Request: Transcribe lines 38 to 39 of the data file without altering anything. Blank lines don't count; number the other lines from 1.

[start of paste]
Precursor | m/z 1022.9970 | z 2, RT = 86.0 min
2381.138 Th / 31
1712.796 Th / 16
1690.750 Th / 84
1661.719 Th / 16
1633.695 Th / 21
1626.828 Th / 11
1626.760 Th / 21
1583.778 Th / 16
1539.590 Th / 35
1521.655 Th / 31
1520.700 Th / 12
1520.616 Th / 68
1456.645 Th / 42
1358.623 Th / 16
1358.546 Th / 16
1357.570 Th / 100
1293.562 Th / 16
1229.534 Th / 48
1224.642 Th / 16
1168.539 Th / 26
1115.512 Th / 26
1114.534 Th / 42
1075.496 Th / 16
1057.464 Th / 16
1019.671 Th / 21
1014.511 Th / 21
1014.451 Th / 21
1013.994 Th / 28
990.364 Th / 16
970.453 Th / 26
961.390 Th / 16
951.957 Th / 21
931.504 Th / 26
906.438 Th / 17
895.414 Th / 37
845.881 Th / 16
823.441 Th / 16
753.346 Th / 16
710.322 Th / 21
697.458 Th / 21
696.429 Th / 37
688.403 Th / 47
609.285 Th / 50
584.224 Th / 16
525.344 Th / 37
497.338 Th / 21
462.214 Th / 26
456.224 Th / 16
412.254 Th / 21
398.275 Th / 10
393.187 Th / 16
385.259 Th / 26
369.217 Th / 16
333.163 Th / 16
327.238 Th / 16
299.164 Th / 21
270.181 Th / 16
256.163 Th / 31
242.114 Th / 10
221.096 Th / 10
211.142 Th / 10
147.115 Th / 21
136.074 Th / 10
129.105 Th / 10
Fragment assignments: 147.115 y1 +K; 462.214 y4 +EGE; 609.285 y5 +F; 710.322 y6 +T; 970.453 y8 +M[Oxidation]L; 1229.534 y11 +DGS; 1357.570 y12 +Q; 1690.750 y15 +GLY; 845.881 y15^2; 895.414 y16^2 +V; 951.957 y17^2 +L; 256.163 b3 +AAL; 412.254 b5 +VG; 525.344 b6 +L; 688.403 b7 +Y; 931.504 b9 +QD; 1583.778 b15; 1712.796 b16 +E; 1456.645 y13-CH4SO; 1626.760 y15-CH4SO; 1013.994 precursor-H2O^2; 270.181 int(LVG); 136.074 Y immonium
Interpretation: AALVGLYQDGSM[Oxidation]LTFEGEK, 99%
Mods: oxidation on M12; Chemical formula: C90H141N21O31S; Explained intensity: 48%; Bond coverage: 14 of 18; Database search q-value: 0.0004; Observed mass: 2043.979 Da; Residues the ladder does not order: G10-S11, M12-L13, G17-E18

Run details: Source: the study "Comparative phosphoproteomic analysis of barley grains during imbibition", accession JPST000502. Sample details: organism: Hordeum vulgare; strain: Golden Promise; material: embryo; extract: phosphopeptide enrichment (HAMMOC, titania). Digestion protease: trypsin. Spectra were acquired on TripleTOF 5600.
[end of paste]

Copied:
823.441 Th / 16
753.346 Th / 16